Drugs that inhibit prostaglandin production, such as aspirin or indomethacin, increase blood pressure by increasing total peripheral resistance. This tells a biochemist that PG2, made from linoleic acid, is involved in the dilation of the peripheral arterioles and facilitates blood flow in the kidneys.

PG2 also facilitates the release of leukotrienes that help the kidneys remove sodium from the blood. Impaired production of prostaglandin from linoleic acid will very likely contribute to, if not cause, high blood pressure.

Prostaglandins, especially PG2 from linolenic acid, are also important for maintaining good tone of the muscle cells that line the peripheral arterioles. If these muscle cells are too contracted, peripheral resistance increases and blood pressure goes up.

The other important prostaglandin, PG3, is made from eico-sapentaenoic acid (EPA). EPA is an omega-3 fatty acid. These poly-unsaturated acids are unique because of their detailed structure.

EPA is found in the chloroplasts of green plants, but the best source for EPA is blue-skinned cold-water fish, such as mackerel, salmon, and trout. Unlike PG2, PG3, made from EPA, does not specifically influence peripheral resistance or the kidneys.

Ideally a person will eat a diet that provides about three times as much omega-3 oil to omega-6 oil. This will allow the tissues to produce sufficient PG3 to counter the effects of PG2. Since that ratio is difficult to achieve, sensible supplementation with omega-3 oils is recommended.

On the other hand, EPA, which produces PG3, does have specific effects on cells. Blood cells and the cells that line the arteries and arterioles absorb EPA and other omega-3 fatty acids, which act as a natural lubricant, facilitating the flow of cells through the vessels and capillaries.

In this way, people who have adequate EPA usually have lower blood pressure than people who don’t. The omega-3 oil’s effect on high blood pressure might explain in part why vegetarians generally don’t have as much high blood pressure as people who eat meat.

Although the research is limited, it consistently shows that the rate of high blood pressure is significantly lower among vegetarians, especially vegans, than people who eat meat.

People with high blood pressure and people who want to maintain their normal blood pressure should be sure their diet contains some linoleic acid and reasonable levels of EPA. That means eating lots of vegetables and fish, especially cold-water fish.

People who don’t eat fish regularly should either take fish-oil capsules, which contains EPA, or flax-oil supplements, which are a source of alpha linolenic oil (ALA), an omega-3 oil.

I recommend eating about 2 grams of fish-oil daily. This means you must eat cold-water blue-skinned fish about twice weekly, or take three capsules of fish oil daily (excluding cod liver oil).

This will provide about 500 milligrams of EPA and a similar level of the similar fatty acid, DHA, or 1 gram daily of these fatty acids. Some scientists are cautious about fish-oil capsules. They generally base their caution on the high levels of eighteen or more capsules used in clinical studies.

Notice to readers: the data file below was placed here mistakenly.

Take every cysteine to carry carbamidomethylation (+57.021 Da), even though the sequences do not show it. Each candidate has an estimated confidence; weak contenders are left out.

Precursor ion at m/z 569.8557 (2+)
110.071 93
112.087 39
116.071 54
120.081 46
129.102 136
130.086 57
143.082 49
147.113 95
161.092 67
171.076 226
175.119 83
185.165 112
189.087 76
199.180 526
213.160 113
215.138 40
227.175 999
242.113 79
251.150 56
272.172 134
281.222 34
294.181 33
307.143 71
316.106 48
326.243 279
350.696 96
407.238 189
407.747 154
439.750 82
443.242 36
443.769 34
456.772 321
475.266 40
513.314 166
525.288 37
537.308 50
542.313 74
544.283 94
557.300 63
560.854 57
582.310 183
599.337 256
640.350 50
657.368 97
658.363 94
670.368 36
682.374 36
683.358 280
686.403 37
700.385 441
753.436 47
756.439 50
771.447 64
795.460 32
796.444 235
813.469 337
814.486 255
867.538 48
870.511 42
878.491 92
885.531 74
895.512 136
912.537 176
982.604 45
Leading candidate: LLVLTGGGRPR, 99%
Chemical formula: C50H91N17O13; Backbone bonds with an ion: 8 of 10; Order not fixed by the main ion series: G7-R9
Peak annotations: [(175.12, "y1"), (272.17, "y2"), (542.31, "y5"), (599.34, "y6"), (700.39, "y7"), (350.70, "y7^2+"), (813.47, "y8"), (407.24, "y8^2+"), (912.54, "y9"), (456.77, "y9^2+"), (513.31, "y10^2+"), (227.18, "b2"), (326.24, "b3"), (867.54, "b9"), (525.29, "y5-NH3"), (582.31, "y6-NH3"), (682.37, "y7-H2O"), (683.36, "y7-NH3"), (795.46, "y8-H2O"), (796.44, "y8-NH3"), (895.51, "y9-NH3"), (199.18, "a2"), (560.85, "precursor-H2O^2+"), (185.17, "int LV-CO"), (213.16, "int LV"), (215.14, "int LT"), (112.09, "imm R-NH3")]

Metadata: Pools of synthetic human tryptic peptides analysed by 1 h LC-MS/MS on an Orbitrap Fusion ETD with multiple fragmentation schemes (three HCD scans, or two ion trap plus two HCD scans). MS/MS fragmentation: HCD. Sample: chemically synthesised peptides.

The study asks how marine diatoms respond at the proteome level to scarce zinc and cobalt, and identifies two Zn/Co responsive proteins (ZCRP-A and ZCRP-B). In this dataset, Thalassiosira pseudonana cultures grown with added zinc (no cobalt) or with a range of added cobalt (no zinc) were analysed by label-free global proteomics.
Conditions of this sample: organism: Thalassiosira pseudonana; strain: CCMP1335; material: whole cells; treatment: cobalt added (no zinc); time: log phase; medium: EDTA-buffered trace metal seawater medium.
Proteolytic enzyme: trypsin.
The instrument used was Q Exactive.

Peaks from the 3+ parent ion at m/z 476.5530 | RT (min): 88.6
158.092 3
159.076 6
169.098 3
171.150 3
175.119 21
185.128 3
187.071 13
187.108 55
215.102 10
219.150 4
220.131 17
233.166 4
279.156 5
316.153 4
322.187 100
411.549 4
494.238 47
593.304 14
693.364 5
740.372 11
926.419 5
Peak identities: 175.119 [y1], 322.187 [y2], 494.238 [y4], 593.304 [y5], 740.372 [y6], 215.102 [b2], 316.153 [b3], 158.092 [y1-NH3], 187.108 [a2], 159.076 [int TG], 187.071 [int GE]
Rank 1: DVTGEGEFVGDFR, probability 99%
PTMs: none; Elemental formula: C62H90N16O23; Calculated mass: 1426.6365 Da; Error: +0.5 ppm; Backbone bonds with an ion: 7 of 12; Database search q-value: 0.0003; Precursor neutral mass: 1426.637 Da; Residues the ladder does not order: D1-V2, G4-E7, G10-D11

Some also point out, erroneously, that these oils contain cholesterol. In the early years, these supplements did; now they don’t. At the levels I recommend, these supplements can do a great deal of good and no harm. ALA is made in the chloroplasts of green plants from linoleic acid.

Only plants can make this conversion. Animals, including people, can’t make ALA and are dependent on plants for it. Unfortunately, the diet of most people is just about devoid of ALA because they don’t eat sufficient vegetables or range-fed animals (such as rabbits, venison) that accumulate both EPA and ALA.

So, the only way we can get ALA is to take a flax oil supplement. Adding flax oil to your diet, even if you take EPA, will confer an additional benefit by stimulating your metabolism to produce more PG3.

Additionally, for those who are vegetarian, it is a completely vegetable oil. Flax oil, which is 52 percent ALA, is a rich golden color and practically tasteless and odorless.

It can be purchased in liquid form in bottles, so it can easily be added to your food. Don’t fry or bake with it; ALA doesn’t tolerate heat well. I personally add one tablespoon of flax oil to my morning bowl of oatmeal or any other cereal.

Alternatively, it can be added to salad dressing or used along with vinegar, oil, and spices to make your own vinaigrette. Use it on baked potatoes in place of butter and sour cream. You cannot take too much flax oil, and it will help your program succeed.

Flax oil is also conveniently sold in capsules. Just don’t substitute flax oil capsules for EPA completely unless you’re a vegetarian. For example, if you take three flax oil capsules or use a tablespoon of liquid flax oil daily, it will equal a 1-gram EPA capsule.

This three-to-one requirement is necessary because not all ALA is converted to EPA. Even if you use three tablespoons, or 45 grams, of flax oil (equivalent of three EPA capsules), please take one EPA capsule daily as extra insurance; I recommend this because your metabolism might not convert flax oil to EPA.

By the way, reduced heart disease and breast cancer in women are added benefits of using both EPA and flax oil. In 1982, three distinguished scientists were awarded the Nobel Prize for their work in elucidating the workings of the prostaglandins.

Research is continuing on their effects. Someday derivatives of them may help reduce blood pressure in people with impaired prostaglandin production.

But for now, food is still the only natural way to obtain sufficient prostaglandins by eating a diet with a variety of vegetables, lots of fish, and natural condiments like garlic and onions.